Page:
"Three things we did early on set us up to be successful," recalls Dave Mulligan, manager of Best Buy's KM program office. "Those were defining our project and KM goals at the highest level, setting up our KM organizational structure and coming up with selection criteria for our pilots and subsequently all of our projects."
Best Buy took a practical approach. Using teams and an action-oriented implementation plan, it would make technology the enabler to deliver community sites, expertise locators and an enterprise portal where knowledge was never more than two clicks away.
The first step was to set up the project's structure, teams and roles (see the diagram "KM Program structure"). KM working groups were organized at four levels:
• A top-level steering committee, composed of senior Best Buy executives from various aspects of the business, would provide strategic oversight, direction and resources. Its guiding principle was that capturing and sharing knowledge were integral to being a learning organization. It insisted that practicing KM had to be as easy as possible.
• An advisory board would act as the coordinating body to ensure that the corporation learned from experience and built KM capability for the future. As the chief learning community on KM, it had to develop strategies to spread the word that this practice was important and helpful. In pursuing this agenda, the board soon discovered that its communication strategy would have to be redefined at every stage of implementation. Like the steering committee, the advisory board receives monthly updates on all projects.
• Individual design teams would direct the projects within their communities, using KM tools and techniques to improve business processes. Overseeing all aspects of KM in its business unit, each design team would include representatives of HR, IS, marketing and project facilitators from the Best Buy KM program office and APQC.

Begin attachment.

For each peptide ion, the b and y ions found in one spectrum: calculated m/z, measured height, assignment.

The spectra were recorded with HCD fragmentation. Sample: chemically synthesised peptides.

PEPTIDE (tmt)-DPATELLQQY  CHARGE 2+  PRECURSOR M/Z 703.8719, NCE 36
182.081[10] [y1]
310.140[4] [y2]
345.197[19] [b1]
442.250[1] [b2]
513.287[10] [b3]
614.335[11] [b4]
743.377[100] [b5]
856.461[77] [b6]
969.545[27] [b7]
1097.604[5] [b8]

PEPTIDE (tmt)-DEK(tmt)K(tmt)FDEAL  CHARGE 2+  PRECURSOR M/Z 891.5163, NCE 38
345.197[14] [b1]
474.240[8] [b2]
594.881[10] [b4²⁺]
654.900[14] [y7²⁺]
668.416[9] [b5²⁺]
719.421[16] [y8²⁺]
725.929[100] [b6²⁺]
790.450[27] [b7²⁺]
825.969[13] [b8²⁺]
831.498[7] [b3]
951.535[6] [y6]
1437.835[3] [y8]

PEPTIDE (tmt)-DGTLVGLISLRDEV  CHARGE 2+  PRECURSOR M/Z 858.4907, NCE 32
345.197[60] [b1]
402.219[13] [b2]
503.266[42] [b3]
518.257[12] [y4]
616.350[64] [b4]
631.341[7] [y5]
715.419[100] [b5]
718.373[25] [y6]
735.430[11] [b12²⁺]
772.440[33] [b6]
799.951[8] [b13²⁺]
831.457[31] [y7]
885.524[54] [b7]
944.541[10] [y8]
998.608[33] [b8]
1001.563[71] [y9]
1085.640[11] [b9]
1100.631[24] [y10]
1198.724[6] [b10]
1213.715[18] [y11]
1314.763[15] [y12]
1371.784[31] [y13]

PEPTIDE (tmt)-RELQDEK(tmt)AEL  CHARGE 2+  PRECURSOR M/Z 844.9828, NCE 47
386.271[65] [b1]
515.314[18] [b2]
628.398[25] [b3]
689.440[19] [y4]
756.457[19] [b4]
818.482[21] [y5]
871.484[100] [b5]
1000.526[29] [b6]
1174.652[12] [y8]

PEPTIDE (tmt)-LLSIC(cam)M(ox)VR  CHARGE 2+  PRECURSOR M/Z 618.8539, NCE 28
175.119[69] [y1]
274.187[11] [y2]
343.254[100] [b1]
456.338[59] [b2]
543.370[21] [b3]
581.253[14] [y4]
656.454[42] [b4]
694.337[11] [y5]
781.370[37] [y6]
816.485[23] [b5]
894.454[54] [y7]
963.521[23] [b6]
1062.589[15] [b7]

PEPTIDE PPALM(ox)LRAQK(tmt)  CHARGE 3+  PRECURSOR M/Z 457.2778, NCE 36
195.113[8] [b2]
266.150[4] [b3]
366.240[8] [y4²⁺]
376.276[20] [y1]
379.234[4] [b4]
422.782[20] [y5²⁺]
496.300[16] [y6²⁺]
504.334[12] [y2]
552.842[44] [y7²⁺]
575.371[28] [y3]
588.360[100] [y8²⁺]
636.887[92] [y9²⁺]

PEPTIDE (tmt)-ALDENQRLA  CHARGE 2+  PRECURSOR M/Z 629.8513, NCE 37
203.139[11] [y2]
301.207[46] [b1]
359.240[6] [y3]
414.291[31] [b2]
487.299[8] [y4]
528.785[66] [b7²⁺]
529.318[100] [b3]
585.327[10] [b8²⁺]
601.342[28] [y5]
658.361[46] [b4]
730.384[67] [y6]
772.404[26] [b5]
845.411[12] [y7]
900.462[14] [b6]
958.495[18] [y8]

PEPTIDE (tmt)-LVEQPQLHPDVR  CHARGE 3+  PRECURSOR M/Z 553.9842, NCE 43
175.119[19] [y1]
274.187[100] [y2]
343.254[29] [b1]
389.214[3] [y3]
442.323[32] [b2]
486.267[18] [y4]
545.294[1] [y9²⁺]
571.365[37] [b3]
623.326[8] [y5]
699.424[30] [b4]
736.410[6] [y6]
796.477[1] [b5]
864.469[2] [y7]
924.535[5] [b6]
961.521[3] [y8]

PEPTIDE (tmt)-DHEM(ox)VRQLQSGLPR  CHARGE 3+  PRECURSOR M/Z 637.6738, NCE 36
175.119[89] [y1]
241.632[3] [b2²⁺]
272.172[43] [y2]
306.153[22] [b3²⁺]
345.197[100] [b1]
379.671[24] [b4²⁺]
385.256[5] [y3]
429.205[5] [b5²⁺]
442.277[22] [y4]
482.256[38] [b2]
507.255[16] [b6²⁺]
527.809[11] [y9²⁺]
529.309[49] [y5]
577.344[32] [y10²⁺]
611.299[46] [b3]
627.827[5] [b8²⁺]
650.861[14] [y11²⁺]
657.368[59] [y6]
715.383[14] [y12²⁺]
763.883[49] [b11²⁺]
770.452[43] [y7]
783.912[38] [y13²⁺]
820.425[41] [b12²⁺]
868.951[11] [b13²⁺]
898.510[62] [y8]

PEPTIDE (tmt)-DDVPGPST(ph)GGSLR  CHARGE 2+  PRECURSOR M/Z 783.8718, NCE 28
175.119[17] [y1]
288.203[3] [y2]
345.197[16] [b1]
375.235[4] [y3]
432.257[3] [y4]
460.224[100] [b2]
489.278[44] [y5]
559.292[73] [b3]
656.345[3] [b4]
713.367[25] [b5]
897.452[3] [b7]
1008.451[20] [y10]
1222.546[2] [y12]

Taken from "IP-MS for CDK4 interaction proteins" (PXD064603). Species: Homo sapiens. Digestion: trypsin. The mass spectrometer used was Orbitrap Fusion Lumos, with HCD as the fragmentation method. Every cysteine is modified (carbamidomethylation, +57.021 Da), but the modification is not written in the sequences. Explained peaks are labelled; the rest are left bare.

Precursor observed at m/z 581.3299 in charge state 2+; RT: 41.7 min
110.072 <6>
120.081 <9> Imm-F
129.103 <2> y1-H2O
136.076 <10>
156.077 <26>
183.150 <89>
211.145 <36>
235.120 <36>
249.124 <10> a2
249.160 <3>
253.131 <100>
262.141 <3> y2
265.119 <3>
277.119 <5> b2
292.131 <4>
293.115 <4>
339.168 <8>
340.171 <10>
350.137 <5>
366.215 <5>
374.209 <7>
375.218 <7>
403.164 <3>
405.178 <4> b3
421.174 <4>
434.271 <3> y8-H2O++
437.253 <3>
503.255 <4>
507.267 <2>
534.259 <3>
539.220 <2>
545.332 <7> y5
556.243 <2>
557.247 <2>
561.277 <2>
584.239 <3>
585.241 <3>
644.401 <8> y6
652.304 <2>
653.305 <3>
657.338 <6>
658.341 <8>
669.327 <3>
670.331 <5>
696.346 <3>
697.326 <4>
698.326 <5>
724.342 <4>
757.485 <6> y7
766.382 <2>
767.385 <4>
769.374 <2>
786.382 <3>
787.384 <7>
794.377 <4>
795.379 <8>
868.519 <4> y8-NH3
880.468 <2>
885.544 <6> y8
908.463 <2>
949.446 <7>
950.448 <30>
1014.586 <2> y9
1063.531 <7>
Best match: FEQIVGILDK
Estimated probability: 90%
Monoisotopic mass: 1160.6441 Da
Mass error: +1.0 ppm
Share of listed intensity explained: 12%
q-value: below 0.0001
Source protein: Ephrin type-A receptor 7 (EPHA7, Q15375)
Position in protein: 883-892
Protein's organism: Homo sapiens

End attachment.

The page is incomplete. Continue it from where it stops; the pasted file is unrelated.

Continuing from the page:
• The knowledge management program office--the internal consulting practice for knowledge management--would facilitate project activities and the delivery of KM capabilities throughout the extended enterprise. Its job was to create the information infrastructure to support KM and to develop tools and training.
By January 2000, Meyer's KM program office was ready for phase one of developing their communities of practice and the applications through which those communities would interact. For the pilot projects, they set out to identify communities of practice that could immediately share and reuse existing knowledge. These projects should deliver quick wins that would demonstrate to the company at large the value of KM by addressing real business needs; in the process of solving problems through KM, they should also produce "best practices" experience that could be applied to other areas of the business. Each project would have to be championed and paid for by a sponsor who could commit the necessary resources, not just in terms of funding but technologies and content already available.
With this in mind, the team selected the three most promising choices--two in service areas and one in retail. One of these pilots was a knowledge base for the service bays where Best Buy technicians install automotive sound systems. (For details on it, see the sidebar "A Mistake Not Made.")